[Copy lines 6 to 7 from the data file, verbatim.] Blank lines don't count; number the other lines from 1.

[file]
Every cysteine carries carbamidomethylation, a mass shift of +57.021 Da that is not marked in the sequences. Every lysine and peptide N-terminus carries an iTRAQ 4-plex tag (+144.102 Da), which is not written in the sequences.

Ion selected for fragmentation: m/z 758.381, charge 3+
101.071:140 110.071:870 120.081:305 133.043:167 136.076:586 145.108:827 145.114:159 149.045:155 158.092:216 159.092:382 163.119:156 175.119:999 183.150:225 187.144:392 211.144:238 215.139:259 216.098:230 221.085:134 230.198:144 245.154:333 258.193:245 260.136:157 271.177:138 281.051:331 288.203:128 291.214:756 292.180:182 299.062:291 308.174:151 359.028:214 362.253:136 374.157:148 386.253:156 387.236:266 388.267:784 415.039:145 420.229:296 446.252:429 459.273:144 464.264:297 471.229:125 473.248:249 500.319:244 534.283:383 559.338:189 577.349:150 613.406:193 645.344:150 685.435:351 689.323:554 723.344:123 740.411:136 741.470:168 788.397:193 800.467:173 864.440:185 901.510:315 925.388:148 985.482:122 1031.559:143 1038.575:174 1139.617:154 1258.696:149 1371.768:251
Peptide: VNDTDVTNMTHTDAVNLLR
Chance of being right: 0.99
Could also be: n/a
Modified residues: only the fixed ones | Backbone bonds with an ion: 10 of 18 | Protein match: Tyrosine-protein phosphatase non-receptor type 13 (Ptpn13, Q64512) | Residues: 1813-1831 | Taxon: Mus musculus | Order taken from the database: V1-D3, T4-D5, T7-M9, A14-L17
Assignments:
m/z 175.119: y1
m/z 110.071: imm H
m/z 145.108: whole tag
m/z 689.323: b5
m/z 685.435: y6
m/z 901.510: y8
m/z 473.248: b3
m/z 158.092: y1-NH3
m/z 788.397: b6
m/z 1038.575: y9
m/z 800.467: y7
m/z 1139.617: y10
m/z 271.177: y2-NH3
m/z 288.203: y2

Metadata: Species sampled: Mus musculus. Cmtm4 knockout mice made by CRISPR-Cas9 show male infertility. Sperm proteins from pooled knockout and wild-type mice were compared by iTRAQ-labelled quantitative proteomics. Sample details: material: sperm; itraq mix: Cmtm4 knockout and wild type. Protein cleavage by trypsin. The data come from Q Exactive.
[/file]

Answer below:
Could also be: n/a
Modified residues: only the fixed ones | Backbone bonds with an ion: 10 of 18 | Protein match: Tyrosine-protein phosphatase non-receptor type 13 (Ptpn13, Q64512) | Residues: 1813-1831 | Taxon: Mus musculus | Order taken from the database: V1-D3, T4-D5, T7-M9, A14-L17